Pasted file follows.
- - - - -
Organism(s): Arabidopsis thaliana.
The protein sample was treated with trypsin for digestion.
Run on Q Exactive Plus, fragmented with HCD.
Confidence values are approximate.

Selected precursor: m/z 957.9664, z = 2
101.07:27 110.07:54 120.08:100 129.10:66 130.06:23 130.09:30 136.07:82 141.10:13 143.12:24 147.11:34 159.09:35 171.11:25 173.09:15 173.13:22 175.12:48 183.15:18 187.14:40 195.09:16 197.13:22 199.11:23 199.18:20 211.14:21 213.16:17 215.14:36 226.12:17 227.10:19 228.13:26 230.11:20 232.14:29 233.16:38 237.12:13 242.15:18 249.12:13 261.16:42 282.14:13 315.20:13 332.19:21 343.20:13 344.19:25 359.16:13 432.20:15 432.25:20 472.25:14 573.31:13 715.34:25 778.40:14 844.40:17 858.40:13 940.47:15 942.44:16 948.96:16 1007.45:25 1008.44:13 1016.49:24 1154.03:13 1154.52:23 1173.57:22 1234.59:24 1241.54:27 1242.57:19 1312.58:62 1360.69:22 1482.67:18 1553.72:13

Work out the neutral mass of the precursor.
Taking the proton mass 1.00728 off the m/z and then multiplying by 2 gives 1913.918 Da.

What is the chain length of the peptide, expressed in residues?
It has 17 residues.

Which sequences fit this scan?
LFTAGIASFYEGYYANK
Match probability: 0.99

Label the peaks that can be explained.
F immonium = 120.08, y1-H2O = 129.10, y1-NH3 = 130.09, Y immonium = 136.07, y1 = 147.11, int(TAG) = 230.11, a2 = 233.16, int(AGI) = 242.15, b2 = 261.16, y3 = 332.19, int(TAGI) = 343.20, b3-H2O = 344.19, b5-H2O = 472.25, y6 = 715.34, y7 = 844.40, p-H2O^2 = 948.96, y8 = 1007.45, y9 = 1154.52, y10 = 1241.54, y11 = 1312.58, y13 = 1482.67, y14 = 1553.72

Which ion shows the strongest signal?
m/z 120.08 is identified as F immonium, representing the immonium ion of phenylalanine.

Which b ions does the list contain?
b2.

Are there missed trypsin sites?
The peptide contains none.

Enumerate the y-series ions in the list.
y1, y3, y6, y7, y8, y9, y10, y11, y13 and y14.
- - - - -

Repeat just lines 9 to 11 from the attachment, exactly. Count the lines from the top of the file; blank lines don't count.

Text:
What is the chain length of the peptide, expressed in residues?
It has 17 residues.

Which sequences fit this scan?